Rethinking Collaborative Entrepreneurship: The Impact of Networks and Cognitions on Research Opportunities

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Haller, Meg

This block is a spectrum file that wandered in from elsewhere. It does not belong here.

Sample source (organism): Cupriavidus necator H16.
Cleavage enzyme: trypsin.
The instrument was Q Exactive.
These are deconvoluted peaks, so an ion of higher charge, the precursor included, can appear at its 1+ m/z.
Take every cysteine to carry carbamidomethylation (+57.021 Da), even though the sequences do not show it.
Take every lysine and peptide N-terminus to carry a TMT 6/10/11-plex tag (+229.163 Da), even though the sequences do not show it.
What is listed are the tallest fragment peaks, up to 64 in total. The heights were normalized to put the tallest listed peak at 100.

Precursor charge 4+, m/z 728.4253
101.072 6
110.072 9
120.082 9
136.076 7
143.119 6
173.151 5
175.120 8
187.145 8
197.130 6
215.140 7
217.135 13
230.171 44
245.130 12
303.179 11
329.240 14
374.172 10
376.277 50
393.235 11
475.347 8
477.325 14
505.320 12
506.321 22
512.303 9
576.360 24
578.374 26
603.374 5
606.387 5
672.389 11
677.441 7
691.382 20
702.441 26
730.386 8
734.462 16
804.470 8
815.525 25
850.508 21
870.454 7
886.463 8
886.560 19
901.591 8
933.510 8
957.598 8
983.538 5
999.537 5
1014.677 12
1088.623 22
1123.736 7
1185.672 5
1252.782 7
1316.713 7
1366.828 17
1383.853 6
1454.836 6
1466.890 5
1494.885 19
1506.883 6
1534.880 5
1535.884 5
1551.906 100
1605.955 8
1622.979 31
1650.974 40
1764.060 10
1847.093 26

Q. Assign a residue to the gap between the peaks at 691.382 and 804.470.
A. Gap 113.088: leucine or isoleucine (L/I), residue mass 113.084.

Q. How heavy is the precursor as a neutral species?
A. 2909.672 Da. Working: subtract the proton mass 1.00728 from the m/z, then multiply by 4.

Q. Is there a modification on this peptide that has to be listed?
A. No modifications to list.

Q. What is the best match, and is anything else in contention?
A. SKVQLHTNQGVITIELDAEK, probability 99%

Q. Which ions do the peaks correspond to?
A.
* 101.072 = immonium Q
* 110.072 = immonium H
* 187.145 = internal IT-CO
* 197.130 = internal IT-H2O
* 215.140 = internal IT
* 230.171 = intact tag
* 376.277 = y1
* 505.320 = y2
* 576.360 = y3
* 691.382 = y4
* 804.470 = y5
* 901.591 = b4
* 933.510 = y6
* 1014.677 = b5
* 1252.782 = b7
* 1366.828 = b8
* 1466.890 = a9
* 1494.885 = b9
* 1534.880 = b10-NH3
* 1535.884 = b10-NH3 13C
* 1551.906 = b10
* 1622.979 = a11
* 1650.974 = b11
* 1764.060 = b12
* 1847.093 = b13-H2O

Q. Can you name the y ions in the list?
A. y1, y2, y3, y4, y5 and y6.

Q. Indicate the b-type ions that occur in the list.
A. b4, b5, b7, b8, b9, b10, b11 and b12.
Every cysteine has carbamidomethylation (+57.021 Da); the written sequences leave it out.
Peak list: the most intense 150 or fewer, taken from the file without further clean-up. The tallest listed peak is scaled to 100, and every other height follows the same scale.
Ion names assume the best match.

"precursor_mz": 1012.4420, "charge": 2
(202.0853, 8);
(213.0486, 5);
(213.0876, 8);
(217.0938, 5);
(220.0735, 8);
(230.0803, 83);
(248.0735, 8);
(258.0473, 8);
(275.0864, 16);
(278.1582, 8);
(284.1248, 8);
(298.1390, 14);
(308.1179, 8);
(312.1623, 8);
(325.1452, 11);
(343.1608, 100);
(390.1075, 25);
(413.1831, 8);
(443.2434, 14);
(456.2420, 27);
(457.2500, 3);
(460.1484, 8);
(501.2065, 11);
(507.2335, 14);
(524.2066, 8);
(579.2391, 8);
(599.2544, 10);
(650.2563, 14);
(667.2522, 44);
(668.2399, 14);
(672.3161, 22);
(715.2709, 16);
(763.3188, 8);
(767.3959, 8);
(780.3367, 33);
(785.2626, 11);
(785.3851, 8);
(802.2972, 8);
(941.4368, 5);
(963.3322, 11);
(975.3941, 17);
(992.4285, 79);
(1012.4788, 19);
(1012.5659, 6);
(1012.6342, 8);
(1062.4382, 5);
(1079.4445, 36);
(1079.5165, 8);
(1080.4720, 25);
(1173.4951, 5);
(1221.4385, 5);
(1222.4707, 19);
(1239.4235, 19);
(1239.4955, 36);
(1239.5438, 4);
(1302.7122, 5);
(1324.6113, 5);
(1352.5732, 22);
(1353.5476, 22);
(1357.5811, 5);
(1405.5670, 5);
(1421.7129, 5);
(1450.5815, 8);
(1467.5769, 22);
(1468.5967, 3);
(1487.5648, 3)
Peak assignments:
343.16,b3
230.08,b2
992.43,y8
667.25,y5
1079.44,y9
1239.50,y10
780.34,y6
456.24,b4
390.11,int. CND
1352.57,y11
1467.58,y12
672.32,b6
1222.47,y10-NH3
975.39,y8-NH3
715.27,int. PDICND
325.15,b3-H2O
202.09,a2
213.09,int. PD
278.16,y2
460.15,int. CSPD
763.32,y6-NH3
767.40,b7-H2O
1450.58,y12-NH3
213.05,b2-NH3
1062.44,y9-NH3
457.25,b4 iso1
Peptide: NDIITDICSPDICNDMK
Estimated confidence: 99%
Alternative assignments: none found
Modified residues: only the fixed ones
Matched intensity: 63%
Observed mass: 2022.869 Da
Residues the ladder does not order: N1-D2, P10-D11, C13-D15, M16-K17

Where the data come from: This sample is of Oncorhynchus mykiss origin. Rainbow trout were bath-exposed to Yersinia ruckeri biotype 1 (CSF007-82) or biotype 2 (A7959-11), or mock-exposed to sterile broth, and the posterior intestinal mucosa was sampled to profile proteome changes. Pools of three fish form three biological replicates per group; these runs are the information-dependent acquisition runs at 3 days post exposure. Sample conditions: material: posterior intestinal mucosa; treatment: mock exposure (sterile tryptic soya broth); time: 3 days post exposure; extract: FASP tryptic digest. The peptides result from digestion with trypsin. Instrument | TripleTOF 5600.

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Entrepreneurial behavior is an important and prevalent behavior among academic scientists - key members of the science and innovation workforce. In this setting, the academic-entrepreneur is one who develops and markets their research production in order to increase personal or institutional profit, influence, or prestige (Louis, Blumental et al. 1989). Scholars studying the question of why some individuals have a greater inclination towards entrepreneurial behavior can be organized into two schools of thought. In the first school, entrepreneurs are individuals who are endowed with a particular set of characteristics and abilities such as certain cognitive biases that mean entrepreneurs think differently and therefore make different decisions about opportunity pursuits (Krueger, Acs et al. 2003). The second school of thought is the situational approach where entrepreneurial behavior is primarily determined by the social context in which the entrepreneur operates. Included here are social network theorists who conceptualize social context as a complex set of social relationships or ties between members in a social system that provide information, influence and solidarity benefits that enable the entrepreneur to better identify and exploit entrepreneurial opportunities (Aldrich, Zimmer et al. 1986). These two research trajectories oversimplify the complexity involved in entrepreneurial behavior. Entrepreneurship does not occur spontaneously so it cannot be entirely situational. It requires a human agent - the entrepreneur - to identify and choose to pursue the opportunity. Conversely, the entrepreneur does not make the decision to pursue opportunity in a vacuum. Rather, the decision is strongly contingent on the context in which the choice was made. Hence, fully understanding entrepreneurial behavior requires an integrative approach that considers the characteristics of the decision maker and the social context in which the decision is made. This paper takes a small step towards integrating these two views by asking to what extent one aspect of situational variation - social networks - is mediated by one aspect of individual difference - cognitive biases - to determine one type of entrepreneurial behavior - the pursuit of external grant funding by academic scientists. The research setting is academic science and the research subjects are individual scientists. Because the ultimate objective is to determine how cognitive processes mediate the relationship of social networks on entrepreneurial behavior, a network-cognitive model of collaborative entrepreneurship is proposed. Specific hypotheses are developed based on the combination of network constructs and cognitive biases. The network-cognitive model is then tested against grant submissions and the findings reported. The model is estimated on data obtained from an online survey of 3,489 academic scientists in Research I Universities in six fields of science and engineering that resulted in 1,764 usable responses. Findings reveal that the some aspects of social structure may influence entrepreneurial behavior because they change the level of individual's cognitive bias. Specifically, the influence of number of advisors, level of trust in advice relationships and the number of grant writing collaborators on entrepreneurial behavior were mediated by illusion of control, representativeness, and overconfidence bias. These mediated effects were found to decrease the number of grant proposals submitted and to increase the percentage of these grant submissions that received funding awards. The results of this work provide insight into the importance of networks and cognitions and the complex relationship between structure and cognitive processes in determining individual behavior.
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